Two thousand years ago, a writer by the name of Juvenal posed a famous philosophical question: Quis custodiet ipsos custodes? In plain English: Who watches the watchmen?

He probably wasn’t thinking about 21st century Executive Coaching, but that’s perennial wisdom for you.

The truth is, today’s executive has more responsibility than ever. The speed of business is ever increasing. Networks are infinitely more complex. Snap decisions can make the difference between profit and loss. Meanwhile, the fate of employees—sometimes a whole lot of employees—hangs in the balance while executive decisions are made.

It’s no wonder that the majority of today’s key players, far from soaring above all guidance and coaching, actively want some form of it. A joint study conducted by Stanford University and The Miles Group recently found that only a third of all executives are coached, while nearly all of them want to be.


The short, obvious answer is that executives are human—and most of them know it. Their leadership skills may be sharp, but they can’t see everything. Like professional athletes, they have individual strengths and weaknesses. When these are assessed and developed, businesses benefit. Balance sheets benefit. Employees benefit.

But how do you know if a key player in your organisation will benefit? What kind of improvement can businesses expect by hiring coaches? Running a diagnostic is fairly easy when you understand a few important concepts.

Think Key Players, Not Just Executives

Executives and CEOs are the focus of executive coaching, but they’re not the only ones who stand to gain. What about key technology players? They may not be executives, but their function becomes more vital with each passing day, if not each passing minute. Their ability to lead, analyse and innovate is crucial to the health of the organisation.

Other key players—the head of an important unit, or a young talent with executive potential—are likewise worthy of consideration. Finding the best candidates for executive coaching is about finding pivotal team members, whatever their title may be.

Weak Spots Are Sweet Spots

Modern-day leadership is quite a bit more than making high-level decisions behind closed doors. The best executives are skilled, flexible communicators. They empathise with others, appreciate different points of view, and strive to understand their own limitations. Call it a Darwinian response to the fluid nature of business today. Rigid, close-minded leadership is simply not an option for any organisation that wants to survive and flourish.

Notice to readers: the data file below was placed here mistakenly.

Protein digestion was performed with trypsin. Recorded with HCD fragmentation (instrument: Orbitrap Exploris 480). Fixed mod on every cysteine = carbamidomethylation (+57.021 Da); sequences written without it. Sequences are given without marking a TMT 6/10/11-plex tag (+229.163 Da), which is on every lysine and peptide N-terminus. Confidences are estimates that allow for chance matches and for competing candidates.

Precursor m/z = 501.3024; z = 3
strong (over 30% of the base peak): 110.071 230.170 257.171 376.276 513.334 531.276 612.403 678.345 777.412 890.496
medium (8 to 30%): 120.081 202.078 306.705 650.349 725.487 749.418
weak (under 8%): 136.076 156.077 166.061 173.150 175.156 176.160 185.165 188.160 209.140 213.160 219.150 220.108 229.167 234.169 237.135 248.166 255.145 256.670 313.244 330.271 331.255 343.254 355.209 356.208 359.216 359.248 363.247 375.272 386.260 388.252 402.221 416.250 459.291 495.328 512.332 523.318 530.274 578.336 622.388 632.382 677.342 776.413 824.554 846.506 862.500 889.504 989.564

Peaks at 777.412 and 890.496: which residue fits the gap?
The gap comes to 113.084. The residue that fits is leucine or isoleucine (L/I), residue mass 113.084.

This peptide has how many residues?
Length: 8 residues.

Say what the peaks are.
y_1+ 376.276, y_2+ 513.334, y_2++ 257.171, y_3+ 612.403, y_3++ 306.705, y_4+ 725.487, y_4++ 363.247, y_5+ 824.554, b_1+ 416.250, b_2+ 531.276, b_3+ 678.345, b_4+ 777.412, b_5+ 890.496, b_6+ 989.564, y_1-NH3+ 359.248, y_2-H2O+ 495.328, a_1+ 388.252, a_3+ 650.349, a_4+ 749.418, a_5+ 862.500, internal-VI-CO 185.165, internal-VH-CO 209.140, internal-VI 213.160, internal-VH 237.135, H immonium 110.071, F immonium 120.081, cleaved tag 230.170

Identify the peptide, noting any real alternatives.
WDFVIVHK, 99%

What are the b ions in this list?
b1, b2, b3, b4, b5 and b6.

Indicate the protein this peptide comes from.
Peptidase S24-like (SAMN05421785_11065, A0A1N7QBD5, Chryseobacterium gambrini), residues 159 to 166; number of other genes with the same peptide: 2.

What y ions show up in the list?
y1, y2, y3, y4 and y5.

Teasing out an organisation’s weak spots is not as difficult as one might think. A young executive might be having trouble leading managers older than her. A key technology player might be overly dismissive of good ideas from other team members. A CEO might be struggling to assimilate the viewpoints of fellow executives. Paying attention to what goes on between people—and how personality traits consistently shape decisions—will quickly reveal sweet spots where executive coaching will pay off.

Executive Coaching Is Not a Luxury

The last thing you want is for an executive to see their coach as a high-level perk, like a personal assistant or golf instructor. The potential for narcissism in executives is real enough to inspire scientific study, and it’s something that executive coaching should address rather than add to.

In other words, everyone involved in the coaching process should see it as a serious investment with clear aims. It’s not about kicking back and shooting the breeze; on the contrary, leaving one’s comfort zone is par for the course. Executive coaching is a result-oriented practice, and participants must be willing to work for those results.

Embracing Change

Executives want coaching, yes—but many of them don’t know exactly why. Their ideas of what executive coaching is—and where it will actually lead them—can be a source of friction when it comes time to sit down with a coach. And as good coaching won’t come cheap (think high-level consultant rates), you want to make sure that your key player is open to exploring new territory.

Let’s be clear—executive coaches are not shrinks or therapists. But the truth is, executive coaching deals with behavioural science and the ability to examine one’s own personality. This is, after all, precisely where gaps in leadership ability are found. The answer to Juvenal’s question—who watches the watchmen? —is quite simple in this case. It’s someone who sees what makes the watchmen tick.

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